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Jonah Berger on Mediocrity, Human Nature, and the Secret of Constant Improvement


Tuesday Quotes are short explorations of music, life, and the daily endeavor of practicing classical guitar. Find more here. Enjoy!


“Terrible things get replaced, but mediocre things stick around. Horrible performance generates action, but average performance generates complacency.”

Jonah Berger


Practice habits are just that: habits. Much of what we do today will be close to identical with what we did yesterday. And last week, and last year.

Why? Because of the power of inertia. As humans we are generally reluctant to change or try new things. We value what we already have/do/think more than anything different.

Inertia can also work for us. If we have great habits, inertia keeps us doing them. We don’t want to change – not because what we’re doing is good, but because we’re already doing it.

The exception is when something is bad in the extreme. For example, suppose the doctor gives us a near-term death sentence unless we eat less sugar. Here, we’ll probably suck it up and make the change.

But anything less than such a severe prediction would spark little or no action.

And this is why it takes great intention to build new and better music skills. Chances are, what we are already doing is “fine.”

We may not be progressing very quickly. We may have minor frustrations that we can’t remember the pieces we learned last year. We may feel clumsy and slow most days.

But like Jonah Berger writes, “mediocre things stick around.” We become complacent. We accept our mediocrity. We grow inert, with inertia.

So how do we buck human nature and make the changes we would prefer? How do we “level up our game?” And how do we do it without feeling like everything is a struggle?

One way is to change our standards. We can change the definition of “practice.” We can change it to include high-quality focus, awareness, and intention.

And we can realize what doesn’t work and avoid those. We can stop tolerating daydreaming, rote repetition, or playing too fast. We can label these as “terrible” and be more likely to change them.

Instead of hum-drumming the same routine as yesterday, we can demand more engagement. We can remain more aware, active, and attentive.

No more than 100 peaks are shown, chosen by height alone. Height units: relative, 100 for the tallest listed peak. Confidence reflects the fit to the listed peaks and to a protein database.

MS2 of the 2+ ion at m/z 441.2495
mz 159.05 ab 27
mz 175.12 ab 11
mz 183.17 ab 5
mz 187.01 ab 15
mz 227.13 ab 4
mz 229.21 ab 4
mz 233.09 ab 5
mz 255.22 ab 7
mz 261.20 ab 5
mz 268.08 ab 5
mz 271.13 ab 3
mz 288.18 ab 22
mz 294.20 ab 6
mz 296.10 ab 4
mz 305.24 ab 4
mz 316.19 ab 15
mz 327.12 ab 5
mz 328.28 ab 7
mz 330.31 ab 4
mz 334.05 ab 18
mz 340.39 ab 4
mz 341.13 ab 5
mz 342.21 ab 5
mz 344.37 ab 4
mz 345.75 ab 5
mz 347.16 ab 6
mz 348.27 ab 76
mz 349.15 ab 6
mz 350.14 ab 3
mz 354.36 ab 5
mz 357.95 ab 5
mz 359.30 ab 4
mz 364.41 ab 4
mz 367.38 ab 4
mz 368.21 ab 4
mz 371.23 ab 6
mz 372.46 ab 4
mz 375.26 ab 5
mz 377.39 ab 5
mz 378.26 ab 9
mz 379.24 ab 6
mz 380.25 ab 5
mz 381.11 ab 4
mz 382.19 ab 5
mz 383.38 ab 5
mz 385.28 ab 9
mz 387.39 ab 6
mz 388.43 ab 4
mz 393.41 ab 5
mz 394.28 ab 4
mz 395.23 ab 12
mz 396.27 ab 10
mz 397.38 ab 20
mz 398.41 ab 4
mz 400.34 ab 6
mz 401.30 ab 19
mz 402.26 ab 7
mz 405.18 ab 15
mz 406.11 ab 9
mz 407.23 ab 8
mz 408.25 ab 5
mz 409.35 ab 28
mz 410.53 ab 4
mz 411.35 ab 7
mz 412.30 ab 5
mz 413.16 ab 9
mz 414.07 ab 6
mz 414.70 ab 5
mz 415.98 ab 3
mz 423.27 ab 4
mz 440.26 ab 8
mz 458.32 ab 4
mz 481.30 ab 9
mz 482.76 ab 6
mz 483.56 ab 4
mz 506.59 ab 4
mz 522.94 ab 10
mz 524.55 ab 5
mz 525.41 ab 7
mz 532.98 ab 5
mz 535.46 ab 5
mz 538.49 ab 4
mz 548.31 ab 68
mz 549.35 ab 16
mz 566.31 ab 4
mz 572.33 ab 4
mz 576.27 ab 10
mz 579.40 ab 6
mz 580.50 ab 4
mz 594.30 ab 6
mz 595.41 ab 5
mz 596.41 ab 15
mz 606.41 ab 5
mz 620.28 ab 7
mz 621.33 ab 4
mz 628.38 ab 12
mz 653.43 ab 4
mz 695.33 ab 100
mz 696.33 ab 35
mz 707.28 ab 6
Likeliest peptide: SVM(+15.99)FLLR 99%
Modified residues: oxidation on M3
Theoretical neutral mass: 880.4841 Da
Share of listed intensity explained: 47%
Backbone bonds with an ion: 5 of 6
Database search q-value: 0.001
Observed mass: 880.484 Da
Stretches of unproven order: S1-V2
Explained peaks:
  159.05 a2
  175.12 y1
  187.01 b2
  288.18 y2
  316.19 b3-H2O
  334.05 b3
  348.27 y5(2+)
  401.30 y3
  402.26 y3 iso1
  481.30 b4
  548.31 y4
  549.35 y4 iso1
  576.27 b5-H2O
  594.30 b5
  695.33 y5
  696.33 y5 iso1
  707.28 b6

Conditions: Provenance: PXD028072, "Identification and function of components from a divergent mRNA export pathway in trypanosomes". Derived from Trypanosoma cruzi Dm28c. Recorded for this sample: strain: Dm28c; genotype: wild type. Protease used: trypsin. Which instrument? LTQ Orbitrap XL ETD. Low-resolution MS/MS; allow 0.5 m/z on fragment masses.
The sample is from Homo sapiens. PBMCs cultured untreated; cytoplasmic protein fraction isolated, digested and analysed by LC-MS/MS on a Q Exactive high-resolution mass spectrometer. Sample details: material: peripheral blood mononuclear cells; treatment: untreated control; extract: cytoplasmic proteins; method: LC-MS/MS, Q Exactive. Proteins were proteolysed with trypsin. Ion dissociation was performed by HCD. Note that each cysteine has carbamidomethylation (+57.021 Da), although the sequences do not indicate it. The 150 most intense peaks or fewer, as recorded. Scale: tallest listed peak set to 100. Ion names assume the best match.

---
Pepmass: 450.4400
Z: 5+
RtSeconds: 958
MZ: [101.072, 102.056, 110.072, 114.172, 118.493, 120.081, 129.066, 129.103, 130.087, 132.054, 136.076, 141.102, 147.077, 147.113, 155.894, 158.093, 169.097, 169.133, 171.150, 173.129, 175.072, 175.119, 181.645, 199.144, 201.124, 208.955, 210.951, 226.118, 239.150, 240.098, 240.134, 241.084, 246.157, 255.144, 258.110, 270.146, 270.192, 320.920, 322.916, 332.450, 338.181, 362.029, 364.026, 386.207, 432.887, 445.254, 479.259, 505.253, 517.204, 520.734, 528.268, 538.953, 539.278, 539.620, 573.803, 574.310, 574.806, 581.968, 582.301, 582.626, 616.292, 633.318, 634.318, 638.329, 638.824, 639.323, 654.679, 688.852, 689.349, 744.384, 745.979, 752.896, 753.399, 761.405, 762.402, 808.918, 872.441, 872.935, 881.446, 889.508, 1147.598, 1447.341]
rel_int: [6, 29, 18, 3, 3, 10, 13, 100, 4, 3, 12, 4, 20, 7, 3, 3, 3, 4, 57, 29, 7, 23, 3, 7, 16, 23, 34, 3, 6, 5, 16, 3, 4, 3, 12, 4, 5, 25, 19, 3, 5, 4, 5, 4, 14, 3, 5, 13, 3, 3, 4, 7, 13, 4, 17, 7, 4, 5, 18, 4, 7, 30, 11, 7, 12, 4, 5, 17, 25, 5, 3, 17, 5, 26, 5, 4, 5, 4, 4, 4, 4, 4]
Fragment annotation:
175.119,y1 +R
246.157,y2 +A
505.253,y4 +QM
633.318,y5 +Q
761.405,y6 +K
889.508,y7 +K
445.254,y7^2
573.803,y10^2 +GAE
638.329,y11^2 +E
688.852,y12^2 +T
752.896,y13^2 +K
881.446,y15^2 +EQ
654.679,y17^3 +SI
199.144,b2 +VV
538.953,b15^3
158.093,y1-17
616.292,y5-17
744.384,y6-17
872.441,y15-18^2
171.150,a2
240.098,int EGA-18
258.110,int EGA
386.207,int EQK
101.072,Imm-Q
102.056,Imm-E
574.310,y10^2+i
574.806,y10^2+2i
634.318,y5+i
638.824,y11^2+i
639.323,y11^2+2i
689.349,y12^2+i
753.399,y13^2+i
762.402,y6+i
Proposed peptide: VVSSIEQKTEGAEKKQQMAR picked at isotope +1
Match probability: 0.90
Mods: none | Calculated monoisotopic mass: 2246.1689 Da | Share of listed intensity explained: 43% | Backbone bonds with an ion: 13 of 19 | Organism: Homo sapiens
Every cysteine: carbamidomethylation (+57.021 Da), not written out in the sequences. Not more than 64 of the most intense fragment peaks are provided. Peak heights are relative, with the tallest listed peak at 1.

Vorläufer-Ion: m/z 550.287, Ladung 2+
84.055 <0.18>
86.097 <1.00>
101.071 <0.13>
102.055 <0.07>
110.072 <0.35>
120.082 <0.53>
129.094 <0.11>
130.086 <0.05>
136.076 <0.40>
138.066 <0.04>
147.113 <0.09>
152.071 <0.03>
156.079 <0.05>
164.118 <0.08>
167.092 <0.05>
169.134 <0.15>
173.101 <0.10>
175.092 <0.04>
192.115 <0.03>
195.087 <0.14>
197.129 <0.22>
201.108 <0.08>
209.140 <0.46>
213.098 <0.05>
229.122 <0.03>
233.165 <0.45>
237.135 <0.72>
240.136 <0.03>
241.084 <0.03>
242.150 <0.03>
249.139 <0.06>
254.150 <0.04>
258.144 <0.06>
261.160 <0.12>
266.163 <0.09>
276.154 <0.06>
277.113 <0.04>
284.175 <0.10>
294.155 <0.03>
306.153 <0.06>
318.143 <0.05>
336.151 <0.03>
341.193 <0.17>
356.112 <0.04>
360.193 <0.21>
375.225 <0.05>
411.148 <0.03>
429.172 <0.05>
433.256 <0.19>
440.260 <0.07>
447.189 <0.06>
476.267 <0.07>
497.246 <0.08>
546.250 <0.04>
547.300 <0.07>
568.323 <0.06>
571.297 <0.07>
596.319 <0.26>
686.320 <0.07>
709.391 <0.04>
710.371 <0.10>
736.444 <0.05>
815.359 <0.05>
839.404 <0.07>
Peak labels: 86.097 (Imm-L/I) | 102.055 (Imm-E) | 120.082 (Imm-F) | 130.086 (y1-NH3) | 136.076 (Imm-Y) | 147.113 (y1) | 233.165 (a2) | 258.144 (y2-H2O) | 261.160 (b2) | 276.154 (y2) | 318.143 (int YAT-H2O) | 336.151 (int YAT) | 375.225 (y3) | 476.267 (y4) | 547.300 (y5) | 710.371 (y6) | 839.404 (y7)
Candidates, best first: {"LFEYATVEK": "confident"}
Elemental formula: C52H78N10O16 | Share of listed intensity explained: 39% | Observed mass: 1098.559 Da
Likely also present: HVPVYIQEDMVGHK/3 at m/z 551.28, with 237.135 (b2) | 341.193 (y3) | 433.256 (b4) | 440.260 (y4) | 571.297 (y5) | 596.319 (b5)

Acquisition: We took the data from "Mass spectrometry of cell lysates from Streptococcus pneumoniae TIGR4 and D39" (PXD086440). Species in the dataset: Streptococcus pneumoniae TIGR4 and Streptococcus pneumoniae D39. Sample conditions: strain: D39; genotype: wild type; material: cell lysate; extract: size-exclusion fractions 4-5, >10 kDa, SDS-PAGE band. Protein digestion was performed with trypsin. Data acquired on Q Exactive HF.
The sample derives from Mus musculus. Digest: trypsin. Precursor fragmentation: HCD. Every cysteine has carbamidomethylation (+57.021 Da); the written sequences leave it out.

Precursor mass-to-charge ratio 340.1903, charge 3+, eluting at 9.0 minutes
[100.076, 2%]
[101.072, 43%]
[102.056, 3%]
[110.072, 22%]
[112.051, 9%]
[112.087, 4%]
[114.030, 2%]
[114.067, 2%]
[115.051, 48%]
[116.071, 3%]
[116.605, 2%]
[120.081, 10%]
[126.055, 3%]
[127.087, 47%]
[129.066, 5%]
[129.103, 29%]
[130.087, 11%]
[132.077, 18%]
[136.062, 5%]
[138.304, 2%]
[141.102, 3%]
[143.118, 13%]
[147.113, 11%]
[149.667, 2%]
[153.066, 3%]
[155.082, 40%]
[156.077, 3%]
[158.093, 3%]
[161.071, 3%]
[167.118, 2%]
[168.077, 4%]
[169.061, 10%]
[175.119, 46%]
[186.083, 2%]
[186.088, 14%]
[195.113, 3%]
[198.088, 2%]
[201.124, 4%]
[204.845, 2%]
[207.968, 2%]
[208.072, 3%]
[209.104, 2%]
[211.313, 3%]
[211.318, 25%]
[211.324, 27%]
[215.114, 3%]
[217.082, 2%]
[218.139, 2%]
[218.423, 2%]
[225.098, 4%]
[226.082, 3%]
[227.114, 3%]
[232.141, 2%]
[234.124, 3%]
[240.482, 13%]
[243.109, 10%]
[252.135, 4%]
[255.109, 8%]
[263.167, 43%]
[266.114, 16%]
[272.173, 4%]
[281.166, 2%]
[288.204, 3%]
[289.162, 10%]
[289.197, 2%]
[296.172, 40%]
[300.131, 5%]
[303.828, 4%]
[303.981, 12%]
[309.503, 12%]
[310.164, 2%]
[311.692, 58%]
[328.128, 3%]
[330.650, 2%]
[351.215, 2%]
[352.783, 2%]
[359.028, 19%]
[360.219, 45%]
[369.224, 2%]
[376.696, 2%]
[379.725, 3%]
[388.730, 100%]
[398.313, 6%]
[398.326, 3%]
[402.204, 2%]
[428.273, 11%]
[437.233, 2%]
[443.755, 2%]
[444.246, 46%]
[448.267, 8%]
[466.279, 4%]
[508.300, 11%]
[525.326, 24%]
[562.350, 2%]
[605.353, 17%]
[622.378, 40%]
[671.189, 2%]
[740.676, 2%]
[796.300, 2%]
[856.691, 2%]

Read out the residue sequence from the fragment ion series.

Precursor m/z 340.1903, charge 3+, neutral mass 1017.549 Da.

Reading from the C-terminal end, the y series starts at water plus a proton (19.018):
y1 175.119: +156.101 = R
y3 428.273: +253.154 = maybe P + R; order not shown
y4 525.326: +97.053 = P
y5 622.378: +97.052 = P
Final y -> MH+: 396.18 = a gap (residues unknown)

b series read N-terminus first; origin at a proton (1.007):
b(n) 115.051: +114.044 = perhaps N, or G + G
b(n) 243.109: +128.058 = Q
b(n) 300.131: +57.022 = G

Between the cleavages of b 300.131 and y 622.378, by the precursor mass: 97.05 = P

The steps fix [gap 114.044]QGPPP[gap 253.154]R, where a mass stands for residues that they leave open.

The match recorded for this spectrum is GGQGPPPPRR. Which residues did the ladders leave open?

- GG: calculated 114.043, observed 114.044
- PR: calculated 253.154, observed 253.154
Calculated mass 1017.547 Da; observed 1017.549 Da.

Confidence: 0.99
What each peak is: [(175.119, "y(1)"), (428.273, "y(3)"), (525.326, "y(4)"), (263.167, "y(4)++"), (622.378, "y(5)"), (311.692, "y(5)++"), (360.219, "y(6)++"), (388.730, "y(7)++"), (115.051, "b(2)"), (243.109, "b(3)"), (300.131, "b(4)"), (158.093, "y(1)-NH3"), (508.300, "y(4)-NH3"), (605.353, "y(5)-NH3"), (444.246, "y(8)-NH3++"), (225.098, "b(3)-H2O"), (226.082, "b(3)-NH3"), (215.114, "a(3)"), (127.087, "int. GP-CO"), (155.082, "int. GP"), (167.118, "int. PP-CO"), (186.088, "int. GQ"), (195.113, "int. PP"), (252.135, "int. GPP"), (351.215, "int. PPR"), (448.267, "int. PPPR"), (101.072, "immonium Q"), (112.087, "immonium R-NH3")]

Even if our guitar practice routine stays the same, we can raise the bar.

We can listen to each note in real-time. We can feel our muscles and how they interact with gravity. We can slow down and take the time to play with more accuracy and precision.

We can try something new, if only for a minute.

We can clap and count a rhythm, or work on musical expression. We can set a timer and spend an extra minute with a challenging technique exercise.

If we can improve 1% in each practice, we’ll go further faster.

As the old saying goes, little hinges swing big doors. And some of the most powerful hinges in guitar practice are our standards and awareness.








Allen Mathews

Hi, I’m Allen Mathews. 


I started as a folk guitarist, then fell in love with classical guitar in my 20’s. Despite a lot of practice and schooling, I still couldn’t get my music to flow well. I struggled with excess tension. My music sounded forced. And my hands and body were often sore. I got frustrated, and couldn’t see the way forward. Then, over the next decade, I studied with two other stellar teachers – one focused on the technical movements, and one on the musical (he was a concert pianist). In time, I came to discover a new set of formulas and movements. These brought new life and vitality to my practice. Now I help guitarists find more comfort and flow in their music, so they play more beautifully.
Click here for a sample formula.




Hi Allen, I am a Dutch guy who plays classical guitar (solo and together with a flute player). Unfortunately I have been suffering from focal dystonia since begin 2016. Of course I tried physical therapy which didn't help… But I tried some of your [technique] lessons (I had teachers before but I was never taught your techniques) and to my big surprise the nasty feeling in the back of my right hand which pulls my index finger upward was gone! So now I practice your lessons. Anyway, I am very happy to have found you on the internet. Thanks very much!


-Arnoud Reinders

I have lost my entire metallic sound while I am playing now. Even my single note practice sounds more melodious, less tinny. [The Woodshed technique practice] has made a major difference in my tone. Thank you.


-Harlan Friedman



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